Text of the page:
SLIDESHARE: On-going training and development, especially for on-boarding new team members is a pressing need for any credit union. Offering financial products requires knowledgeable employees and therefore an on-going need to serve learning and development materials that will help employees be more effective and engaged at work. In this talk, Hadas Kasher of Gameffective explained what gamification is, the principles of human engagement and motivation that underlie its power, and how it is applied for learning, on-boarding and performance management.
Gamification case studies by Gameffective.com
Oren Stern, SVP Product Management at Verint, discusses the use of gamification for workforce optimization, contact centers and employee engagement, as well as the Gameffective product.
Vikram Subramaniam, VP Customer Experience at Elance-Odesk-Upwork, is a customer experience expert. We met with him to discuss his views of gamification and customer experience. Prior to Upwork, Vikram ran customer experience at Yahoo!. He also spent time in senior roles at Ebay, KPMG, and Netflix. This video contains great insights Vikram has about using gamification at Yahoo! to drive customer experience.
We typically discuss gamification in the context of changing performance and culture in a company. But sometimes gamification is about getting the software adoption ball rolling. Because – guess what – when you have enterprise software and no-one is using it, you first need to get adoption right before you talk about change management.
That was the case for a large customer of ours. They wanted to implement Remedy BMC IT in their organization. There was one catch: employees didn’t use it. Luckily for them, we had an enormously successful gamification implementation.
We recently deployed our gamification platform to encourage adoption of a knowledge sharing platform implemented by one of our customers. Before gamification, the knowledge management platform wasn’t used much by the workforce (customer service employees spread across countries and continents). The goal of the gamification implementation was to form new habits of creation and consumption of knowledge management content. The narrative used was city building – more articles meant more assets, and articles that were useful contributed to the city as well. Both individual and team challenges were used, as well as external game communication. The case study results were presented as an infographic, which we wanted to share with our blog’s readers.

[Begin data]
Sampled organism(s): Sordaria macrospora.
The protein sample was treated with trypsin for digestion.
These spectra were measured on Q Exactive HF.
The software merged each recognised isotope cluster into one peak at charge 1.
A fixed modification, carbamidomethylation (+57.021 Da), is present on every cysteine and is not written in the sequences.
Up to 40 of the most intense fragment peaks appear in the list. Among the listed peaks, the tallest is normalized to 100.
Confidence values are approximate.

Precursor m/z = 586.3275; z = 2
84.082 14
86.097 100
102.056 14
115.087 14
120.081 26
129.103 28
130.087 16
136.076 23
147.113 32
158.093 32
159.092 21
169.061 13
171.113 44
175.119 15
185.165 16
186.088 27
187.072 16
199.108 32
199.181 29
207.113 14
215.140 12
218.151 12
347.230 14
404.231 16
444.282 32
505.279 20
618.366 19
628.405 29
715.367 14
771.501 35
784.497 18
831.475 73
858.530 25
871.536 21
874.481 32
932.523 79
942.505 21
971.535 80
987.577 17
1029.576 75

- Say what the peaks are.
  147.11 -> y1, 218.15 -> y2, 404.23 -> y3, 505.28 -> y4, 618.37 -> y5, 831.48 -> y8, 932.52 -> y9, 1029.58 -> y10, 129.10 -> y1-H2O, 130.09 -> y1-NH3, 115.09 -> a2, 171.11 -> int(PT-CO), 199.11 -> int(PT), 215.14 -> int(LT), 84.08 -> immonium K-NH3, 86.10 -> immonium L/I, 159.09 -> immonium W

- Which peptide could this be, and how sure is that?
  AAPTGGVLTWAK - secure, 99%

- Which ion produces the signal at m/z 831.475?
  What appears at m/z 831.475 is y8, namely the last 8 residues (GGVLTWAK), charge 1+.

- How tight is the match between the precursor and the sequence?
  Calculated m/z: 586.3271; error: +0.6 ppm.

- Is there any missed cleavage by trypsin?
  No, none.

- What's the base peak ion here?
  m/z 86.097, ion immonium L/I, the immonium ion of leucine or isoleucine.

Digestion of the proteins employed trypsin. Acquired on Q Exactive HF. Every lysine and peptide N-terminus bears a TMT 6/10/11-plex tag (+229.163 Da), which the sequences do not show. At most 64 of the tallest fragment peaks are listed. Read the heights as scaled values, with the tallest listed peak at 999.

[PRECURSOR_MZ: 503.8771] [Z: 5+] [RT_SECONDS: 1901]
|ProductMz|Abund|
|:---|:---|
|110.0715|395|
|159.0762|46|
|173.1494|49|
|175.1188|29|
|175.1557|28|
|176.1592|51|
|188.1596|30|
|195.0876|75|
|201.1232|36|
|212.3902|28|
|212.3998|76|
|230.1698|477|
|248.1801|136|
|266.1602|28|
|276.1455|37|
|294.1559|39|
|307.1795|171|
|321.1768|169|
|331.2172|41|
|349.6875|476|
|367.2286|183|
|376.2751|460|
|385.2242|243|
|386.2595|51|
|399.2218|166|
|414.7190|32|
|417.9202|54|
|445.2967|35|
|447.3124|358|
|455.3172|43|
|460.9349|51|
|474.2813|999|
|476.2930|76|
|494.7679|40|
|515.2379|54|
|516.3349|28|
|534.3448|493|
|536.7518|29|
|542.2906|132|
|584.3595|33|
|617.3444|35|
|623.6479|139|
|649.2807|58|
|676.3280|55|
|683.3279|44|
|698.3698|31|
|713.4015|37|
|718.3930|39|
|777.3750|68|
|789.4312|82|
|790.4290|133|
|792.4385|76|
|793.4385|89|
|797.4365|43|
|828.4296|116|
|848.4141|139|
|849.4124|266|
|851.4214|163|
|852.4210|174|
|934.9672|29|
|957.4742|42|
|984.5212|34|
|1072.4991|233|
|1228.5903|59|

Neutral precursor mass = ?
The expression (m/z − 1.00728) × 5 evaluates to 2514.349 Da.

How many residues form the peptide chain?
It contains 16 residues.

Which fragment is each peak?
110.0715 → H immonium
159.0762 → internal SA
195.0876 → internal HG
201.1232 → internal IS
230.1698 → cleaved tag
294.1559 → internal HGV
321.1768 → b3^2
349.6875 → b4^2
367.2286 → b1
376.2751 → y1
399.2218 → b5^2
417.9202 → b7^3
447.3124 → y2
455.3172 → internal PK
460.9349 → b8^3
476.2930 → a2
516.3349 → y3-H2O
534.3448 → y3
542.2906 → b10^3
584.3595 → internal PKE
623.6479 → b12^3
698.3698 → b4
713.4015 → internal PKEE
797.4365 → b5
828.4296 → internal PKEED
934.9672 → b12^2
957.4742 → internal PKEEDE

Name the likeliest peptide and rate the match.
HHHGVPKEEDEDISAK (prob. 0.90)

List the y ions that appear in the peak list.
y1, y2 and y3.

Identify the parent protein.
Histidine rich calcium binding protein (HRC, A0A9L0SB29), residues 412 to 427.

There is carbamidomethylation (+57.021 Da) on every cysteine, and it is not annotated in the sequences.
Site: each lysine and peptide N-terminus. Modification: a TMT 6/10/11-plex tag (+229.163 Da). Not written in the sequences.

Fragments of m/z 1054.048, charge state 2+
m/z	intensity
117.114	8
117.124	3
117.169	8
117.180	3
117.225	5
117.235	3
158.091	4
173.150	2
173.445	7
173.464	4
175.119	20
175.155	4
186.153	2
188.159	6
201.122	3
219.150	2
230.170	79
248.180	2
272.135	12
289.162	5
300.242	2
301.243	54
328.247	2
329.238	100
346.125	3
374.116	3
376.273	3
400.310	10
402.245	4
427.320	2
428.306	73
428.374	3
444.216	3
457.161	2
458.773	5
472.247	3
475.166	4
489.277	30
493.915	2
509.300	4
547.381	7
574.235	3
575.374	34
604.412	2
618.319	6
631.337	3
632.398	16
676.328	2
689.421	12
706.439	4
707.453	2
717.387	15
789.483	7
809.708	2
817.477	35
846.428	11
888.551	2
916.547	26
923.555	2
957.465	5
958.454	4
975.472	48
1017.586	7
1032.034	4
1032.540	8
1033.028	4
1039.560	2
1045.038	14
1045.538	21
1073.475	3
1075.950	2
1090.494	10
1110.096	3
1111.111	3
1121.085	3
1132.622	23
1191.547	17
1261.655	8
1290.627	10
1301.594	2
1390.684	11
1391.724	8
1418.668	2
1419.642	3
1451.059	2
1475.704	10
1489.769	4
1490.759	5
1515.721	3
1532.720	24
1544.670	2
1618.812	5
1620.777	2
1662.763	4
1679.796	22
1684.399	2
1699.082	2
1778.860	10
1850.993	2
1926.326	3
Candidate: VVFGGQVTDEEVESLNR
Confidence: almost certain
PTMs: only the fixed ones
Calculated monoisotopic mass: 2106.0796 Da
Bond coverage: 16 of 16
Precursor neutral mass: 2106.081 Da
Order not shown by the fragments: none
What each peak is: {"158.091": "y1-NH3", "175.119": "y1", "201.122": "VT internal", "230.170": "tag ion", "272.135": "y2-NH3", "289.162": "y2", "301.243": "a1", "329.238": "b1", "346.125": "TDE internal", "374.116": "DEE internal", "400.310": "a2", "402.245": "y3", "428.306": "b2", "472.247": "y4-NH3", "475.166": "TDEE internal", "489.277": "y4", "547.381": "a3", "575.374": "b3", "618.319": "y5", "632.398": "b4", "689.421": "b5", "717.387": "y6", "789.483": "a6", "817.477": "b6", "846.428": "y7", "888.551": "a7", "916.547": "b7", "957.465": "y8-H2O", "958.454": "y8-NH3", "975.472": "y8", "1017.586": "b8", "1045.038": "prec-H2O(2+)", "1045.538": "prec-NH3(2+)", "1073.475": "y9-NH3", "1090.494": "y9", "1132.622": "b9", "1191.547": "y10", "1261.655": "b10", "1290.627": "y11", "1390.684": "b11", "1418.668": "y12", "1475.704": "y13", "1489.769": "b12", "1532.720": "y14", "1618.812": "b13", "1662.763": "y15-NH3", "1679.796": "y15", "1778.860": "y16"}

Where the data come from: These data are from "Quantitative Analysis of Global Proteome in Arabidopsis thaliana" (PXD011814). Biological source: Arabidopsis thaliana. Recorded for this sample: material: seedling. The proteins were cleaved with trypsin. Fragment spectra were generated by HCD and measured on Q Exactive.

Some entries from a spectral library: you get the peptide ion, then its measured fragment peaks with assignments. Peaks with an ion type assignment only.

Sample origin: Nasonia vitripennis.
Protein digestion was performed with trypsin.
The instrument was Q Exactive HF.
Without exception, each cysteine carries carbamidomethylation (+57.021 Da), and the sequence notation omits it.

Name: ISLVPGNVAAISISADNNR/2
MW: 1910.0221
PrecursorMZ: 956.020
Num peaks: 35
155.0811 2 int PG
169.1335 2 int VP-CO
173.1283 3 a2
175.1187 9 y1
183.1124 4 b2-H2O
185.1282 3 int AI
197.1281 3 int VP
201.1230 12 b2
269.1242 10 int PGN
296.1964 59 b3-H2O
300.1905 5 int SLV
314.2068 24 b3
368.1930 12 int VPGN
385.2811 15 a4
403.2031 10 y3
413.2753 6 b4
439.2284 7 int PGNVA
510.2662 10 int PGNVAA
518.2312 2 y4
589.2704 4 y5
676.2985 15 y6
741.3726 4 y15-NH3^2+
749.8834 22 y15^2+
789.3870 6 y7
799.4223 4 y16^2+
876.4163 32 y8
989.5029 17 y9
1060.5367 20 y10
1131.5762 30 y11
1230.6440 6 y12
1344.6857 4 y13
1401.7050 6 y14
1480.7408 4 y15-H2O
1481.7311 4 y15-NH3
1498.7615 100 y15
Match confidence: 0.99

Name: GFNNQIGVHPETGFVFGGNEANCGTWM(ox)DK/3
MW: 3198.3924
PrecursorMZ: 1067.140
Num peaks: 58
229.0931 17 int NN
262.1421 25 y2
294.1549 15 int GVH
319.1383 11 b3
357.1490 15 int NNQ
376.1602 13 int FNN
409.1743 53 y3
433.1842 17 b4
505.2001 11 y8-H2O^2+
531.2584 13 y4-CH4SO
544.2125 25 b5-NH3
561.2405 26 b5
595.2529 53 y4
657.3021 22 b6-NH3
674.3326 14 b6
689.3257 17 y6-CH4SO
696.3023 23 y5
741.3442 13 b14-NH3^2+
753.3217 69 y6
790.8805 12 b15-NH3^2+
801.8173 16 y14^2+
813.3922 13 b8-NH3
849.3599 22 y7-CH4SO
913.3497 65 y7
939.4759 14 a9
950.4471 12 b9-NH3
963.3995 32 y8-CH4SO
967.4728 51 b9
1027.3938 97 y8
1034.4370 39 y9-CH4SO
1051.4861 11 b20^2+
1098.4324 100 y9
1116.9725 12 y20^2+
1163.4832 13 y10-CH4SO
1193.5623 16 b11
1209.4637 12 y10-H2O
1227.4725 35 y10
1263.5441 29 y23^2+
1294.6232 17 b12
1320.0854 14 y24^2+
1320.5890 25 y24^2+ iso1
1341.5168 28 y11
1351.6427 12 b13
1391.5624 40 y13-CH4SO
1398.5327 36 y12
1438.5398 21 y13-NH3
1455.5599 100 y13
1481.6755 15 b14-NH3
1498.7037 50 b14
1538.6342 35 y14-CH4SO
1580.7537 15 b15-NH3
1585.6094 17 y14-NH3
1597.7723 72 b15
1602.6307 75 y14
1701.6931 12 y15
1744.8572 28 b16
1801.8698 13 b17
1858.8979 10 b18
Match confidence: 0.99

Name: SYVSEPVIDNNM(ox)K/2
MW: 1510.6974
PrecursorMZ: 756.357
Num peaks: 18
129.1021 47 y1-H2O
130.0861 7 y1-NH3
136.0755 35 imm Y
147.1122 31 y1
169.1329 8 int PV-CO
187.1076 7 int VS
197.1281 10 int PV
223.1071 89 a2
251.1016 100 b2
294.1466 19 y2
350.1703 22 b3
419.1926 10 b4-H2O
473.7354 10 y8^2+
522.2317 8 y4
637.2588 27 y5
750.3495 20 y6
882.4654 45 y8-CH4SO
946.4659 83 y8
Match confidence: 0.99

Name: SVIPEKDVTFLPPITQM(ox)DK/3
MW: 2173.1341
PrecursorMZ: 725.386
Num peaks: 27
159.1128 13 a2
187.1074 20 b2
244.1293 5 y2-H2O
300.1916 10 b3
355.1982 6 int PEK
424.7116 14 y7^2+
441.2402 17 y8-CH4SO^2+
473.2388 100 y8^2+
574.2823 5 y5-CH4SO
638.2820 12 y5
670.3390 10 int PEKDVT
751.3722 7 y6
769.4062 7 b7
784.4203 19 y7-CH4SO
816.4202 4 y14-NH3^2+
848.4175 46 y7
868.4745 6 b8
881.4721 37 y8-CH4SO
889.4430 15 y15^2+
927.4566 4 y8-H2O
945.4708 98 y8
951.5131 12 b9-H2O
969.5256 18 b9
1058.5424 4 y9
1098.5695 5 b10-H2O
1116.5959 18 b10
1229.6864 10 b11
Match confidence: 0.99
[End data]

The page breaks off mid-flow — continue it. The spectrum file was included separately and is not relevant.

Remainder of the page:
One of the benefits of gamification is the immediate feedback it can give people about performance. I believe this is one of the more salient points about gamification, but it is nevertheless often missed as people imagine looking at their leaderboard position at the end of the day, but don’t get the compelling immediacy of gamification and its power of real time feedback.
What gamification offers is that instead of a too-late discovery – “oh, I’m not performing well today”, which immediately dampens enthusiasm for the remainder of the day – performance can be reflected as feedback immediately, effectively indicating the next best action. Gamification can be used to immediately tell people how they are doing and give them the auto-corrective measures to do so. That’s why we’ve compared gamification to fitness trackers such as fitbit and even wrote about the quantified self becoming the future of HR software.
We’re incredibly proud to announce our newest case study: “How Yahoo! increased its customer service KPIs by 10% in two weeks’ time”.
It features the story of how we quickly and effectively gamified Yahoo’s customer service, across geographies and teams, to create a lasting and sustainable improvement in KPIs.